Almost anyone can damage your medical practice business or reputation by turning Google against you.. and it's not very hard.
Here's an example from Wired Magazine detailing how a restaurant's business was destroyed: Read the article.
It began in early 2012, when he experienced a sudden 75 percent drop off in customers on the weekend, the time he normally did most of his business. The slump continued for months, for no apparent reason. Bertagna’s profits plummeted, he was forced to lay off some of his staff, and he struggled to understand what was happening. Only later did Bertagna come to suspect that he was the victim of a gaping vulnerability that made his Google listings open to manipulation.
He was alerted to that possibility when one of his regulars phoned the restaurant. “A customer called me and said, ‘Why are you closed on Saturday, Sunday and Monday? What’s going on?’” Bertagna says.
It turned out that Google Places, the search giant’s vast business directory, was misreporting the Serbian Crown’s hours. Anyone Googling Serbian Crown, or plugging it into Google Maps, was told incorrectly that the restaurant was closed on the weekends, Bertagna says. For a destination restaurant with no walk-in traffic, that was a fatal problem.
In the case above the business owner is actually trying to sue Google, claiming that a competitor manipulated the restaurants business and that Google didin't do anything about it.
He's not going to get anywhere with that, but it serves to highlight just how vulnerable a local business can be if you're not keeping abreast of what's going on.
Beneath its slick interface and crystal clear GPS-enabled vision of the world, Google Maps roils with local rivalries, score-settling, and deception. Maps are dotted with thousands of spam business listings for nonexistent locksmiths and plumbers. Legitimate businesses sometimes see their listings hijacked by competitors or cloned into a duplicate with a different phone number or website...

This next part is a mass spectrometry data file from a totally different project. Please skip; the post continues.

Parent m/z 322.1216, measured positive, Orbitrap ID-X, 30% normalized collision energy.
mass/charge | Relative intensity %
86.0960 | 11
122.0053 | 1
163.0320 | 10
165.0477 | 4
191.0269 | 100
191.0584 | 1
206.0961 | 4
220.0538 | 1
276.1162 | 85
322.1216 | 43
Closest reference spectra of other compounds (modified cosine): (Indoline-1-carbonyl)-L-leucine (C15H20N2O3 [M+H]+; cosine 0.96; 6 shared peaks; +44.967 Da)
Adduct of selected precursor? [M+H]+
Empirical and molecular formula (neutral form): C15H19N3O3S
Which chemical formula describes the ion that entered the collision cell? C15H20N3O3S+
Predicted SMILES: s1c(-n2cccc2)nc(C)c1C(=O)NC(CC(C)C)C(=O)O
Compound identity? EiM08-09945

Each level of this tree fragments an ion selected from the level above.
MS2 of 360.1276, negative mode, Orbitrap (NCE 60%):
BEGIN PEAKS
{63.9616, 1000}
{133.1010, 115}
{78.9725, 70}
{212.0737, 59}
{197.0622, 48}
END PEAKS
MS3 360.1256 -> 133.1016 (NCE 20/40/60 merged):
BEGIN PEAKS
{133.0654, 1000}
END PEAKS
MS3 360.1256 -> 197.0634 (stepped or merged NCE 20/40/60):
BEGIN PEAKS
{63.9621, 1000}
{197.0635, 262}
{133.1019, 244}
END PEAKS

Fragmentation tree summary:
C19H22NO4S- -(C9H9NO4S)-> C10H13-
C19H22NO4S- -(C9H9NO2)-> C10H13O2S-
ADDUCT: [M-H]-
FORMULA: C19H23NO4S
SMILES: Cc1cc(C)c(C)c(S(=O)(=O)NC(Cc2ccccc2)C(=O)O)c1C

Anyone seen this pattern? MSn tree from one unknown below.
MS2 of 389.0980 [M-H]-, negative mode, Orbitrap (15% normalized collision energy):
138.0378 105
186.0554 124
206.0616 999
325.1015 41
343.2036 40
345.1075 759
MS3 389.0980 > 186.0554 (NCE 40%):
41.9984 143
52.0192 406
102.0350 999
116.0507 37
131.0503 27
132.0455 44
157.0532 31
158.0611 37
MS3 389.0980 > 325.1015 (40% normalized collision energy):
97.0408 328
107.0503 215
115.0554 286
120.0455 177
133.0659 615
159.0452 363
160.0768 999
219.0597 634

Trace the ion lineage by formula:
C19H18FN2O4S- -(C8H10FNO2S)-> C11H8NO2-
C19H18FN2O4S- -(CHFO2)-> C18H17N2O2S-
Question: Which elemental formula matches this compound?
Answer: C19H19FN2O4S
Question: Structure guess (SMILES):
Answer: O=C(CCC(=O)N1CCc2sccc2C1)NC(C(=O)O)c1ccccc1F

Small businesses are the usual targets. In a typical case in 2010, Buffalo-based Barbara Oliver & Co Jewelry saw its Google Maps listing changed to “permanently closed” at the exact same time that it was flooded with fake and highly unfavorable customer reviews.
“We narrowed it down as to who it was. It was another jeweler who had tampered with it,” says Barbara Oliver, the owner. “The bottom line was the jeweler put five-star reviews on his Google reviews, and he slammed me and three other local jewelers, all within a couple of days.”
The first thing you should do is go to Google, Yelp, Yahoo, and Bing and search for your business in different ways using your street address, name, zip code and your name (with misspellings if that's possible) and see what the returned results are. That should give you a sense of whether or not you might have an issue. All of the search engines have a method for creating a local business listing and changing it once you have it.
Not addressing new technology is really just whistling past the grave yard. Your business and reputation are vulnerable and makeing sure that you have clean information online is the first step.